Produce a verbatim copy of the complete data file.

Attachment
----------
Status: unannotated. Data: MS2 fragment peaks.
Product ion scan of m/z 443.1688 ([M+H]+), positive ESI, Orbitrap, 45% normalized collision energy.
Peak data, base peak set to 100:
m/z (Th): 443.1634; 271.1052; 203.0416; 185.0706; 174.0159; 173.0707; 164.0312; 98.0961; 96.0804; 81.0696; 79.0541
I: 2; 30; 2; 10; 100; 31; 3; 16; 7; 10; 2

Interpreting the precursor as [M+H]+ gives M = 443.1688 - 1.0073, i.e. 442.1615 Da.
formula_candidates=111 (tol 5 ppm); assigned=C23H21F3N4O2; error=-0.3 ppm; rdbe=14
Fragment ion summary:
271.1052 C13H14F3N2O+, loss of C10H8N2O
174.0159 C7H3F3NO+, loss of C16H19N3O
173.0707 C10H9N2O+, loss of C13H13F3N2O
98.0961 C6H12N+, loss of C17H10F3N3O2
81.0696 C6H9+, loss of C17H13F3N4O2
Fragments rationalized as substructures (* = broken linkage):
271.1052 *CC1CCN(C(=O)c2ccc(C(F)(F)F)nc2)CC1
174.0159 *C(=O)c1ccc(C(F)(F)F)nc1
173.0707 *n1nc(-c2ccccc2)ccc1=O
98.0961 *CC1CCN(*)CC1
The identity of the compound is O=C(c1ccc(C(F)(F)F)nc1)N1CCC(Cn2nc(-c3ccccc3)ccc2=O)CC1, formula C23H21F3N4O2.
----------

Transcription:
Status: unannotated. Data: MS2 fragment peaks.
Product ion scan of m/z 443.1688 ([M+H]+), positive ESI, Orbitrap, 45% normalized collision energy.
Peak data, base peak set to 100:
m/z (Th): 443.1634; 271.1052; 203.0416; 185.0706; 174.0159; 173.0707; 164.0312; 98.0961; 96.0804; 81.0696; 79.0541
I: 2; 30; 2; 10; 100; 31; 3; 16; 7; 10; 2

Interpreting the precursor as [M+H]+ gives M = 443.1688 - 1.0073, i.e. 442.1615 Da.
formula_candidates=111 (tol 5 ppm); assigned=C23H21F3N4O2; error=-0.3 ppm; rdbe=14
Fragment ion summary:
271.1052 C13H14F3N2O+, loss of C10H8N2O
174.0159 C7H3F3NO+, loss of C16H19N3O
173.0707 C10H9N2O+, loss of C13H13F3N2O
98.0961 C6H12N+, loss of C17H10F3N3O2
81.0696 C6H9+, loss of C17H13F3N4O2
Fragments rationalized as substructures (* = broken linkage):
271.1052 *CC1CCN(C(=O)c2ccc(C(F)(F)F)nc2)CC1
174.0159 *C(=O)c1ccc(C(F)(F)F)nc1
173.0707 *n1nc(-c2ccccc2)ccc1=O
98.0961 *CC1CCN(*)CC1
The identity of the compound is O=C(c1ccc(C(F)(F)F)nc1)N1CCC(Cn2nc(-c3ccccc3)ccc2=O)CC1, formula C23H21F3N4O2.